Jeanne Devos – Belgium

Linked with GlobalGiving, with Miseror, and with Anti-Slavery International.

She is She is one of the 1000 women proposed for the Nobel Peace Price 2005.

She says: “I have always been interested in human rights and the dignity of every person. I felt that my actions should empower the most vulnerable and discriminated. For this reason I opted for domestic workers, be it women or children, because they have no voice, no rights. This corresponds to my understanding of slavery. What got me working was the inhuman situation of those women and children. It touched and hurt me as a woman. The urgency started after meeting the 13-year-old girl Sangeeta who was raped, pregnant and had aborted, without understanding what had happened to her” … and: “For children the time is now”.

She says also: “I have not grown tired of fighting for a full life for every domestic worker. It is my vision of a peaceful future to get domestic workers out of slavery into human dignity and justice”.

Download: A handbook on good practice in programme interventions, from Anti-Slavery International 2005.

See her website in netherlandse.

Jeanne_Devos_2007.jpg.

Jeanne Devos – Belgium

Read: “Ik ben kritischer dan Moeder Theresa“.

She works for the Welfare Trust for Women and Child Domestic Workers, (named on antislavery.org, and on GlobalGiving), for the National Domestic Worker’s Movement NDWM, and for Misereor.

Jeanne Devos on the netherlandse wikipedia.

Sr. Jeanne Devos (born 1935) has dedicated her life to the rights of children in Mumbai, India since 1965. In 1985, she founded the network National Domestic Workers’ Movement NDWM in Mumbai. Today she is co-coordinator of this growing movement against slavery of women and children in 18 Indian states. As a deputy of the Bishops Conference of India to the United Nations and UNICEF conferences, she fights against child labor, child trafficking, child prostitution, and child soldiers. On her initiative, the NDWM has also done relief work in the areas of India hit by the tsunami of December 2004.
She has a degree in theology from the University of Leuven, Belgium, and is a psychologist.

In 1985, I founded the network National Domestic Workers´Movement in Bombay to break slavery. Today this movement in India works in 18 states and 28 languages. The strategies are based on personal contact and breaking isolation, organizing domestic workers in groups to build solidarity, crisis intervention, legal aid; providing educational opportunities, campaign against trafficking, and public awareness.

We believe that individual and group empowerment is the main objective of the movement. We work from a human rights and child rights approach. The main obstacles the network faces are the privacy of private homes, the invisibility of domestic workers, the power of money in a system that wants cheap labor, and traditional myths that hide slavery.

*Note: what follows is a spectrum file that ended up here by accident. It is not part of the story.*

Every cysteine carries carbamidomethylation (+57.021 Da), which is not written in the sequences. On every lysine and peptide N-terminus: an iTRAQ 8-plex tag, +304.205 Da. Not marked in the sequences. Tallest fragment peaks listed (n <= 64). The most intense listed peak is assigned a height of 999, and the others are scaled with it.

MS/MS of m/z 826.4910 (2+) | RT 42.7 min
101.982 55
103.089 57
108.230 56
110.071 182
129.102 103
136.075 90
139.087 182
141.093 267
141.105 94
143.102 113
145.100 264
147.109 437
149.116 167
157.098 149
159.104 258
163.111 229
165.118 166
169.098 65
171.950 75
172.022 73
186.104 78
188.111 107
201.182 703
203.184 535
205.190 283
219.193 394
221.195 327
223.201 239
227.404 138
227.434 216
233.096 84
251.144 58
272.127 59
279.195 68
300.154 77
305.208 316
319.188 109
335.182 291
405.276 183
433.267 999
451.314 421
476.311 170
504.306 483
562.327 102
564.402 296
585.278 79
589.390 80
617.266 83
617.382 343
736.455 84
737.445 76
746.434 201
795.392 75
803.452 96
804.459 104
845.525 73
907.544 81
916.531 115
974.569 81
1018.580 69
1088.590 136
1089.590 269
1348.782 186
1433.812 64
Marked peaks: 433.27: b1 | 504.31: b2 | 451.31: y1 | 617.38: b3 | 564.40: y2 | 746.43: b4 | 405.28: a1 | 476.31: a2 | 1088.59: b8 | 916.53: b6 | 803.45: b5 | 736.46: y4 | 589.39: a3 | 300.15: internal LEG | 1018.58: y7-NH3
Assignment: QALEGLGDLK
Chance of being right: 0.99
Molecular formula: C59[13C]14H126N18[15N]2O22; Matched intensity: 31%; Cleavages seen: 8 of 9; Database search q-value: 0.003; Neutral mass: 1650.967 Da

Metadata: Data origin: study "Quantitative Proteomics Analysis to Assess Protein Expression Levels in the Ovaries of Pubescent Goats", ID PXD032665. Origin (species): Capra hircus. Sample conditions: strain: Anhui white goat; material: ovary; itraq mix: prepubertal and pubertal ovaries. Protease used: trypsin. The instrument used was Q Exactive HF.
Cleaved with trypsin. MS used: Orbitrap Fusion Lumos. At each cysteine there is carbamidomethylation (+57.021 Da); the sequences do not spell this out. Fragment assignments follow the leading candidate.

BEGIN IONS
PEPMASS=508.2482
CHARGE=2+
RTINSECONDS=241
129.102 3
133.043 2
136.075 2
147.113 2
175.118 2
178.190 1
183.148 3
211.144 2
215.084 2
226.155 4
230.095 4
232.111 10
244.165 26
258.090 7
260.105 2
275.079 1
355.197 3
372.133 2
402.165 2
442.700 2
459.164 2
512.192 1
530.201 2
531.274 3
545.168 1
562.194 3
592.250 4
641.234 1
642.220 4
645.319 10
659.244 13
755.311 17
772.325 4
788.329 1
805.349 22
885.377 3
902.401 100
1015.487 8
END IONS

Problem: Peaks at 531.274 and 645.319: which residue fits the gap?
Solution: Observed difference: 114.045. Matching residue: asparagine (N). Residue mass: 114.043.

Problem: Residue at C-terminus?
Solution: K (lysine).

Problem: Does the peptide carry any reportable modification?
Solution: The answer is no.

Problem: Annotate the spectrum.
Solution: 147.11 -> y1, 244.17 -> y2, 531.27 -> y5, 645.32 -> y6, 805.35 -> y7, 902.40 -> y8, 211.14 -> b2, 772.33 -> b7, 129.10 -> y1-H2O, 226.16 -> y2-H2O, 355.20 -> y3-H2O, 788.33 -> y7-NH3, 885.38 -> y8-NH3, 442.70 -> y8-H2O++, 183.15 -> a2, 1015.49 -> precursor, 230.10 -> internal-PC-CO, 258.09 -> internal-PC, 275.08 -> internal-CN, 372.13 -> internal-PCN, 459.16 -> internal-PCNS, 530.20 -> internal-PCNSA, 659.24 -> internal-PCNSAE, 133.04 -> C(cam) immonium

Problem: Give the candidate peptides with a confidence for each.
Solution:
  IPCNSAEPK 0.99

We get our strength from the resilience and collective power of domestic workers and team work. What helps me in achieving goals are perseverance, community, family, spirituality, my vision of a new life for domestic workers. I have different roles: friend of domestic workers, co-coordinator, and representing the movement, community person, advisor and administrator, fund raiser, bridge person between regions and countries. (1000PeaceWomen).

Read: Silent Victims, May 7, 2006.

What is modern slavery:

  • For many people, the image that comes to mind when they hear the word slavery is the slavery of the Transatlantic Slave Trade. We think of the buying and selling of people, their shipment from one continent to another and the abolition of the trade in the early 1800s. Even if we know nothing about the slave trade, it is something we think of as part of our history rather than our present. But the reality is slavery continues TODAY;
  • Millions of men, women and children around the world are forced to lead lives as slaves. Although this exploitation is often not called slavery, the conditions are the same. People are sold like objects, forced to work for little or no pay and are at the mercy of their ‘employers’;
  • Slavery exists today despite the fact that it is banned in most of the countries where it is practised. It is also prohibited by the 1948 Universal Declaration of Human Rights and the 1956 UN Supplementary Convention on the Abolition of Slavery, the Slave Trade and Institutions and Practices Similar to Slavery. Women from eastern Europe are bonded into prostitution, children are trafficked between West African countries and men are forced to work as slaves on Brazilian agricultural estates. Contemporary slavery takes various forms and affects people of all ages, sex and race. (full text).

Read: Towards honouring the dignity of labour, August 31, 2006.

See also: The National Domestic Worker’s Movement NDWM emphasises that all domestic work has dignity as it is an indirect participation in production and contributes to the quality of life. 1. Stands for personnel dignity of each domestic worker. 2. Gives priority to the empowerment of domestic workers among its many activities. 3. Work towards obtaining rights and justice for domestic workers. (full text).

links:

Jeanne Devos Museum, Wormhout;

Jeanne Devos Foundation, same in netherlandse.

KINDEREN IN HUISARBEID;

Kampuskrant International.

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